Having spent the previous evening doing father-son bonding by hanging new blinds around the house (Boys and men do DIY you know), it all fell to pieces again.

It was a very angry father who put his son on a train to Cardiff

Tuesday 14 April 2009


In fairy tales of yore princesses get banished to catles or towers distant. In greek mythology errant deities are sent to the underworld. In more recnt times political dissidents disappear to Siberia. On a lesser note it's not unheard of for people to be sent to Coventry.

After a truly miserable Easter the boy is being banished to Wales until the weekend. Hopefully the few days apart will enable us both to get our heads straight and everything back on an even keel. And at least Grandma in Wales will be truly delighted to share her 80th with both her grandchildren.

The boy was already in the doghouse after several conversations with the school had revealed a lack of commitment - not just with school work but with extra curricular activities including the swimming squad (dropping out when there were no immediate galas coming) and school play (lines not learnt by dress rehearsal. And this was crystalised by a poor school report.

For months there has been a plan to have professional portrait of the boy and his sister taken to give to his grandmother. This was set to be taken in Brighton which suited everyone. Last week it transpired the venue had shifted to Woodford. It didn't suit me as I'd prefer to spend the weekend in Brighton or his sister who had to drive two and a half hours to get there. As it was Saturday it had meant Good Friday was spent kicking our heels. I had reluctantly agreed that he could spend Saturday meeting his friends. It turned out this was his girlfriend and the long walk in the woods was certainly not focused on the dog they were supposed to be looking after.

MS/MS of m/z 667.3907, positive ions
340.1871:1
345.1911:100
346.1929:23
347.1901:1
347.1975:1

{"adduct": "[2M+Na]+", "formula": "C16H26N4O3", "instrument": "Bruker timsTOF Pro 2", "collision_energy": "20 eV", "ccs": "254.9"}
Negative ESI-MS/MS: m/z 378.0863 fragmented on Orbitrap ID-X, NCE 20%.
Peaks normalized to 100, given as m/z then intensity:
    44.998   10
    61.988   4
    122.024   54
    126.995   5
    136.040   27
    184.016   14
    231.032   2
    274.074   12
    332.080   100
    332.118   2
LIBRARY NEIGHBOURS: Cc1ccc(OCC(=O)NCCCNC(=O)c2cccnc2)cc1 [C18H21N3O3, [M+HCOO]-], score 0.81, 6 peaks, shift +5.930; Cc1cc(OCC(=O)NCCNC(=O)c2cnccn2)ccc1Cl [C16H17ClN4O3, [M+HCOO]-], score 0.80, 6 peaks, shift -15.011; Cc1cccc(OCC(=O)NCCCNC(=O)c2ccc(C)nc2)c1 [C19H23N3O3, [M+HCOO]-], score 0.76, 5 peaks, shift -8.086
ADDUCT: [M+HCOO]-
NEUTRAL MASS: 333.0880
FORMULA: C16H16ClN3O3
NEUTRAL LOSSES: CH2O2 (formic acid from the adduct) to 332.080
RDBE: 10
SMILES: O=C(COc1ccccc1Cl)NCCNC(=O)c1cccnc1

Saturday pm, he announced he was planning to spend the next week helping friends with their revision. My eyebrows did a bit of a Roger Moore at that, and given the above, rather suspected thise wad just a way of seeing the girlfriend. His response was erm forthright, as indeed was mine. The upshot (at that point) was that it was his decision how he revised, I wouldn't tell him what to do, but he needed to be aware that IMHO it wouldn't lead to the good results he needed to get.

The boy has limited computer access to retrict time spent on MSN and prevent the viewing of in appropriate material. It transpired over the weekend that to get round the restrictions he had sneekily watched me log in to my laptop and had been using it when I was out.

I got barely a grunt of acknowledgement for the Easter egg I bought him and not even a creme egg in return...but then I did have to buy my own Christmas present.

Of course now I've put it all down it doesn't seem so bad; but then I've always thought of the blog as therapeutic. But in any case there are some trust issues, and my relaxed approach to parenting which has worked well in the past clearly needs significant modification now that boundaries are being stretched, challenged and broken. Can I have my little baby back please?